Yaponay is about a hundred years old, but still takes care
of her great-grandchildren

Two Yaaku speakers are not enough to get a complete picture of the language. According to the Yaaku committee in Doldol, there have to be more. With a guide we trek into the hills to look for Legunia, an old man belonging to the same age group as Yaponay. He is a small, frail man, shuffling along, but still keen. Stephen and he greet each other in Yaaku at length in his home. But as soon as he is aware of the microphone, he is reluctant to talk. A few days later we manage to persuade him to come to Doldol for a meeting of all the Yaaku speakers in the region. It is quite a feat for him to undertake the long walk to the village with his shuffle.

Unfortunately we cannot get him to make a real speech, or produce an account of more than a few sentences. Quite abruptly he has had enough and starts to leave. But his few words have shown him to be a fluent speaker, who does not have to think before he speaks. Apart from Legunia, Stephen and Yaponay, a younger brother of Yaponay is present, Jomo Lelendola. He knows a lot of words in Yaaku, but has a hard time producing a simple sentence, let alone a longer speech. Not surprising if you bear in mind that for the Yaaku elders, this is the first conversation in their own language since several decades. They are used to speaking Maasai, except for Yaponay, who speaks Yaaku with her great-grandchildren.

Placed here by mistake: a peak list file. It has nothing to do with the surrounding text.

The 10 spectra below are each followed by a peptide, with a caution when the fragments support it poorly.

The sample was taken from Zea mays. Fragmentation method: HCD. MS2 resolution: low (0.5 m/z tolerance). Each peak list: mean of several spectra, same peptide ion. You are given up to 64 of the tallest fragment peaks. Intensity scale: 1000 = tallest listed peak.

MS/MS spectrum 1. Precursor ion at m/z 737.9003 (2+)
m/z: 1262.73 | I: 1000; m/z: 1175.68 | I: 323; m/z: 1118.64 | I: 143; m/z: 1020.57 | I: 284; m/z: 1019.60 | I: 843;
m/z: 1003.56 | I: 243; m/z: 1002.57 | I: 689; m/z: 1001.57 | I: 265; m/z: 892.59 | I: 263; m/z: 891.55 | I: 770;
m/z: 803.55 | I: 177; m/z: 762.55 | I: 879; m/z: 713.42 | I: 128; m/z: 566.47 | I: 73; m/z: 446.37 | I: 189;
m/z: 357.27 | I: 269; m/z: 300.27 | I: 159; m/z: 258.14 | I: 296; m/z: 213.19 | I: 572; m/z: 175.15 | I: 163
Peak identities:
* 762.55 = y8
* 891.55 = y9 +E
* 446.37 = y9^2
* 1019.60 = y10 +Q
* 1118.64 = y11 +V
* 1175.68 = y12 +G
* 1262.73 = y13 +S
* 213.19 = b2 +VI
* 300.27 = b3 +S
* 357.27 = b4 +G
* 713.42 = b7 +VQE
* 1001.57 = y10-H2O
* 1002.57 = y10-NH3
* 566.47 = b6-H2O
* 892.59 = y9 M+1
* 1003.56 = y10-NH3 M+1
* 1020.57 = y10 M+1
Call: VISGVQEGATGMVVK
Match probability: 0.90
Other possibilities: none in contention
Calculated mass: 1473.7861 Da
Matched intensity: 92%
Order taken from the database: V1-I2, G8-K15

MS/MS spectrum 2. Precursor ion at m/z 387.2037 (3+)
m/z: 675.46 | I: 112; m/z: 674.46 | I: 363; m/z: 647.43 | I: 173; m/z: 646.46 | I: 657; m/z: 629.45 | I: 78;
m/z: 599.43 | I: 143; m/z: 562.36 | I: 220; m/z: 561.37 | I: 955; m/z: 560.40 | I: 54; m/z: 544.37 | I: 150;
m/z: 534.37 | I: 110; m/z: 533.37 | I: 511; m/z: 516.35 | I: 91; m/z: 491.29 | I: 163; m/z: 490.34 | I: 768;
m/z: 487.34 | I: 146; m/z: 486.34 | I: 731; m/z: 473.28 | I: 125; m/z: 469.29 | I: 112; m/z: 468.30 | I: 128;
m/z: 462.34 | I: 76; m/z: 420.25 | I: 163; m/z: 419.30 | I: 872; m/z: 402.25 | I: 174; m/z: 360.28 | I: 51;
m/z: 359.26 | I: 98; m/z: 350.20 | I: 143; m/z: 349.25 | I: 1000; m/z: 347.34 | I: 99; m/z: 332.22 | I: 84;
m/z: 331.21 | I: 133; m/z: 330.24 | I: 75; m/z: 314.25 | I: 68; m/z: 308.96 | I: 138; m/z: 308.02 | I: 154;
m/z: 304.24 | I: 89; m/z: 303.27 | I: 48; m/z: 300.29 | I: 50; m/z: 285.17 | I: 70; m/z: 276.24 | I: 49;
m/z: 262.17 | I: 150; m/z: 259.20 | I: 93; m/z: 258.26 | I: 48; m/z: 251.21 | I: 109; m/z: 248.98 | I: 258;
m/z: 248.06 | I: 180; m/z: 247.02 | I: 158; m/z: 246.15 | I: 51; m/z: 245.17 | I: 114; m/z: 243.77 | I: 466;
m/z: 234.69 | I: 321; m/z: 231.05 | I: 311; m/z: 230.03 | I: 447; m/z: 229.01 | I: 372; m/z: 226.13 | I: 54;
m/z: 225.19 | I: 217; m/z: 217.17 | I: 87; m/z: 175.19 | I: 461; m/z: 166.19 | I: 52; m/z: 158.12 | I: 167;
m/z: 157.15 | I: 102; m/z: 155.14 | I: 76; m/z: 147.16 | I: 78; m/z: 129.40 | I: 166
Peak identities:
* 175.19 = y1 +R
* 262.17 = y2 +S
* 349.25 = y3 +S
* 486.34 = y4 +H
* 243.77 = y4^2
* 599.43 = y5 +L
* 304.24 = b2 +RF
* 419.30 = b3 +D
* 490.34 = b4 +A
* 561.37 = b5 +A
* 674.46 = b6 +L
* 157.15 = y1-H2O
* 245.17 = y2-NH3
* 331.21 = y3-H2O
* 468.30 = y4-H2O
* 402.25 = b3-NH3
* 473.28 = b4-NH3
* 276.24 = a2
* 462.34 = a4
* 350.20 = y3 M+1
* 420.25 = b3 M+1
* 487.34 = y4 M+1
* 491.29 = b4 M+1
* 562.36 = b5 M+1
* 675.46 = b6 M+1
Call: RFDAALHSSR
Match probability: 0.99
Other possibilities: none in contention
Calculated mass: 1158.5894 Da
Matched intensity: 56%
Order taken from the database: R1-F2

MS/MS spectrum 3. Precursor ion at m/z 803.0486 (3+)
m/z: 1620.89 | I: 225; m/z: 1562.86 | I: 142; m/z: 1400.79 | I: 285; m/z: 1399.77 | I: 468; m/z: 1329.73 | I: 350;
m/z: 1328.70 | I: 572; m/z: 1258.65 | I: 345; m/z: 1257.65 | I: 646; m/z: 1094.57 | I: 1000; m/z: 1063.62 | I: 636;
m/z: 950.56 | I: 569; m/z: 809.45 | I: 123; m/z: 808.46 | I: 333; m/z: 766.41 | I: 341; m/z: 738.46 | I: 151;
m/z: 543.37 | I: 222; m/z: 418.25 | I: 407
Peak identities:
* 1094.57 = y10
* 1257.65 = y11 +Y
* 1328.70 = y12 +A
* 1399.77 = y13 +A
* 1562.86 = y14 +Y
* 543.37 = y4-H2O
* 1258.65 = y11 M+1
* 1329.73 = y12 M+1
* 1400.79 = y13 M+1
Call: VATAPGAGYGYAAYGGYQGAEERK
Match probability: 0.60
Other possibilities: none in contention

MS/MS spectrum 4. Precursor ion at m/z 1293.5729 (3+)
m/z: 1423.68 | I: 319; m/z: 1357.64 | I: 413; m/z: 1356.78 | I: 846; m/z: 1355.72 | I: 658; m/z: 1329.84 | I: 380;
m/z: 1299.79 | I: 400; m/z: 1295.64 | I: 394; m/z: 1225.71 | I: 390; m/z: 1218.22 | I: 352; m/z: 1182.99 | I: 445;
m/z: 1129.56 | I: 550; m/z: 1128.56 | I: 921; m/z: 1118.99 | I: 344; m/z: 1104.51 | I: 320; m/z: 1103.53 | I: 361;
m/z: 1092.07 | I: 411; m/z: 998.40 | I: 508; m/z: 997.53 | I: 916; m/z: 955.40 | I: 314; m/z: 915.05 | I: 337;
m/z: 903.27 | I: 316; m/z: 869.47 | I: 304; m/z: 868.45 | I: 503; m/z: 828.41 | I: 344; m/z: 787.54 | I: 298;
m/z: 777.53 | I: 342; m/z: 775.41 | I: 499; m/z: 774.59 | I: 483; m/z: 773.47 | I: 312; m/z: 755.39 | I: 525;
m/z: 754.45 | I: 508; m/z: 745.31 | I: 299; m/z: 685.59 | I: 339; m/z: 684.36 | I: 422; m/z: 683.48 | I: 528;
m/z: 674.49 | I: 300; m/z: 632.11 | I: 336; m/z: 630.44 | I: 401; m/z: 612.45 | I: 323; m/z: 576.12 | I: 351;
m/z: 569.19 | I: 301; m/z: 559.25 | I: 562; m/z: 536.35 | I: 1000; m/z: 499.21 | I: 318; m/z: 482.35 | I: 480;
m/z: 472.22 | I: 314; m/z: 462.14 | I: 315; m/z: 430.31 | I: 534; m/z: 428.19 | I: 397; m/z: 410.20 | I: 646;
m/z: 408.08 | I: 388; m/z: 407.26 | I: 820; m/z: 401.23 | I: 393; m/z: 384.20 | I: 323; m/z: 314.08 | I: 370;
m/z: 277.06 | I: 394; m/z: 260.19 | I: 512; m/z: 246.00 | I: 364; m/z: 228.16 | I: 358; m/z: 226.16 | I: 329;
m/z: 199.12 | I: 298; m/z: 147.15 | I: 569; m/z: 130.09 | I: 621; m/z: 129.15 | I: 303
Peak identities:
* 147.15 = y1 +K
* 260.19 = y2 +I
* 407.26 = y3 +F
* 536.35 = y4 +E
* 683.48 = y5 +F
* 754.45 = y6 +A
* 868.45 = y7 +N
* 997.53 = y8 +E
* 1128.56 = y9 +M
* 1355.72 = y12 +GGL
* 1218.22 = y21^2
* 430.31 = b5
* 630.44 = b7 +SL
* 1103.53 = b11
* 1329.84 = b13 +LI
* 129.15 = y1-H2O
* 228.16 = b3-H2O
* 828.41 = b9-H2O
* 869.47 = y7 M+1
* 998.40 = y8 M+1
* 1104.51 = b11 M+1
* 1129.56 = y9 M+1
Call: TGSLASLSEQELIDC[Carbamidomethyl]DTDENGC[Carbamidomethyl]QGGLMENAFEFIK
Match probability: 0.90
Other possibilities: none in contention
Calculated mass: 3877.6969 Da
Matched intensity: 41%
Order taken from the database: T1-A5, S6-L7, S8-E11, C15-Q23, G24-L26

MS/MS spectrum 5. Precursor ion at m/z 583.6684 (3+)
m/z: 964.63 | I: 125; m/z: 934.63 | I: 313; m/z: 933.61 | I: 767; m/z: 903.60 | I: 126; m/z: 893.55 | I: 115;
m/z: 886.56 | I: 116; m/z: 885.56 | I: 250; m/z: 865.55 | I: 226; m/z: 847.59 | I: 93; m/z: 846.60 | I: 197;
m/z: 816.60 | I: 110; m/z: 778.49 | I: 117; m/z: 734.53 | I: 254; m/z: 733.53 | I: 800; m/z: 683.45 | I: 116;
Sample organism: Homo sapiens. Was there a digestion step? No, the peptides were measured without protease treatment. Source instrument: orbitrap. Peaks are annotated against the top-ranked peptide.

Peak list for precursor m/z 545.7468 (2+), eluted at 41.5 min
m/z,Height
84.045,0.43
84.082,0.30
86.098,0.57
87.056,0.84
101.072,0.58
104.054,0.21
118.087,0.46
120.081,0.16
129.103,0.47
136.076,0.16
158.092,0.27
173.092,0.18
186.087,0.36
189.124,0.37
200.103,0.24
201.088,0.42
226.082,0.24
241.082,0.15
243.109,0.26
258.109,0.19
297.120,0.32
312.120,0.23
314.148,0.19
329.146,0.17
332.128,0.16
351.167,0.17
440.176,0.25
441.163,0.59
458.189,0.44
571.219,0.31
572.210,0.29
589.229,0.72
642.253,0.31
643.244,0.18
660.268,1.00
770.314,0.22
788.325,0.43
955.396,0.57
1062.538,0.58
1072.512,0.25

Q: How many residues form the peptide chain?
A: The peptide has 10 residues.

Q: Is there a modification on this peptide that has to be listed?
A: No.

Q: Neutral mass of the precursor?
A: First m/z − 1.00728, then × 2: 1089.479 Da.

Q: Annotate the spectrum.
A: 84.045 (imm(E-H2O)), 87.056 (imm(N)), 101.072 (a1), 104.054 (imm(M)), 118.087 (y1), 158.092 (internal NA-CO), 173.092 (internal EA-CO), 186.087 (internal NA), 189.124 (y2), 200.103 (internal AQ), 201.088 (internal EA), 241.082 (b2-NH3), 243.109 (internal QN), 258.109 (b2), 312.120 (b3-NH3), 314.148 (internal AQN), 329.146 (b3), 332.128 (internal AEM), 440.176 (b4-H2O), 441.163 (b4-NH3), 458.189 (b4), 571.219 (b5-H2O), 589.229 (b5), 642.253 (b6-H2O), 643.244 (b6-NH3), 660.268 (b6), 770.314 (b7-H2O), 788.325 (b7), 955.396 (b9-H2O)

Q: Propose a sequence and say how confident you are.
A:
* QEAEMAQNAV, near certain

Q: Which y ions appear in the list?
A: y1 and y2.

More speakers or semi-speakers of Yaaku are not to be found in the region around Doldol. There is an old woman who allegedly speaks the language, but she doesn’t respond well to our visit. She nags about money and refuses to cooperate. Hans Stoks has worked with two old elders a year ago, but they have passed away. Scattered around Kenya there are some aged clan members who spoke Yaaku in the distant past. The most hopeful clue we have is about a remote village called Nadung’oro, which is supposed to still house a few speakers. It lies at a day’s walk from Doldol, but luckily we can hitch a ride on a Landcruiser owned by the Catholic mission.

Legonia2 Legunia still speaks the language well, but refuses to speak into the microfone

Nadung’oro lies on a beautiful green plateau and consists of a string of boma’s, small fenced estates with one ore more houses and a stable. We arrive in the middle of a public meeting. The men are sitting in the shade of a tree. Nkapilil Supuko, our guide and president of the Yaaku committee, explains the purpose of our visit. His urgent plea for saving the language is received well. According to the men Roteti, an old woman, still speaks the language well.